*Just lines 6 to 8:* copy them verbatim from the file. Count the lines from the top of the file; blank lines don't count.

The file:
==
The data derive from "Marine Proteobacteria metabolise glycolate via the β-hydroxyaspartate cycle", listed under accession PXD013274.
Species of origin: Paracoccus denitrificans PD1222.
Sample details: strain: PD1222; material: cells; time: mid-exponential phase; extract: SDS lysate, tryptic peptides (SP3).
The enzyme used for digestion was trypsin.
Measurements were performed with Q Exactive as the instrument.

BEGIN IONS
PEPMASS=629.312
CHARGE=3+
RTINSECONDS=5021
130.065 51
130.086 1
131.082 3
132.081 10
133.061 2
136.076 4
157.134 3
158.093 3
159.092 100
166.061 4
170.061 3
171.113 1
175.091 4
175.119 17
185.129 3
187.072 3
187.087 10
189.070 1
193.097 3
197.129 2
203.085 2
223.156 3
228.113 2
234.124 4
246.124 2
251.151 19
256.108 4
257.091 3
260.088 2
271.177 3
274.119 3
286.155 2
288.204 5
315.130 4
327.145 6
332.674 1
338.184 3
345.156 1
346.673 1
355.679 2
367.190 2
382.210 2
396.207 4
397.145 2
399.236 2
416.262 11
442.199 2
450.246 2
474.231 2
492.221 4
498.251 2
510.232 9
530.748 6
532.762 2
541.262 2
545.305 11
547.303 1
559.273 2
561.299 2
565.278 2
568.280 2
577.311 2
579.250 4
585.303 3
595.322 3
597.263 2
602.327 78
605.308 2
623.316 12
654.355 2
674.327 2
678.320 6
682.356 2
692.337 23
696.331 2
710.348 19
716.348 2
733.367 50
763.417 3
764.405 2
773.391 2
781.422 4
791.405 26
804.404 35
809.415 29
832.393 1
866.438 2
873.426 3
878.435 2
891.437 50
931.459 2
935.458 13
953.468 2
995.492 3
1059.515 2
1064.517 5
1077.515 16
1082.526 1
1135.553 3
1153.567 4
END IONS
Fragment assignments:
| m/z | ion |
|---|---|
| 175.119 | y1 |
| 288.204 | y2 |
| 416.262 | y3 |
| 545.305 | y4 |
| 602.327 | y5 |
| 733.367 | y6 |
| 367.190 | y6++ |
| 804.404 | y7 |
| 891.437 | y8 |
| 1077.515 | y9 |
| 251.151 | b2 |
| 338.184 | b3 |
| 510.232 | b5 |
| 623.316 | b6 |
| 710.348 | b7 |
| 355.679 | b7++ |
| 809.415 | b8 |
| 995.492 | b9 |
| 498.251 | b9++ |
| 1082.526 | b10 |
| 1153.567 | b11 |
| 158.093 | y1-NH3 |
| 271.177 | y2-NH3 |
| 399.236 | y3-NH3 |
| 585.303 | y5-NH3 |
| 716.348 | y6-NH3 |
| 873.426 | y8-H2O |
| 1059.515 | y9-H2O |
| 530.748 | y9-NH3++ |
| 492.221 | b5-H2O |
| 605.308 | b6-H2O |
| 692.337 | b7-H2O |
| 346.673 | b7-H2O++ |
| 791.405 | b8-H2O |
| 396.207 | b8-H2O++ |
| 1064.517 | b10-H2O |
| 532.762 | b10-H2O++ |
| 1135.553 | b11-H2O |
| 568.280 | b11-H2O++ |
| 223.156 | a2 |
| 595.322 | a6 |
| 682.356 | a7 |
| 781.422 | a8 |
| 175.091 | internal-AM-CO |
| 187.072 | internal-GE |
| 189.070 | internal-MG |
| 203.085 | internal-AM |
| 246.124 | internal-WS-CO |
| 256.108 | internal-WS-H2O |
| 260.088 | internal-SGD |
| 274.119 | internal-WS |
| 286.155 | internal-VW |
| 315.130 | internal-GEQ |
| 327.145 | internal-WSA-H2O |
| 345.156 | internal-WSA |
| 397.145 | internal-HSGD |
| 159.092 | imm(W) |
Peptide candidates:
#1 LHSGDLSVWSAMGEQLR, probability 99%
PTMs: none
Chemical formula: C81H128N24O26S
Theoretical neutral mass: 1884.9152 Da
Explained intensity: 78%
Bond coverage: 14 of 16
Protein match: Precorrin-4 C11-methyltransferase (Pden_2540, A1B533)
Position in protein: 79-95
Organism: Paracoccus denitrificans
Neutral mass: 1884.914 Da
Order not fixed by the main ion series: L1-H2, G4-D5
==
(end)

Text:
BEGIN IONS
PEPMASS=629.312
CHARGE=3+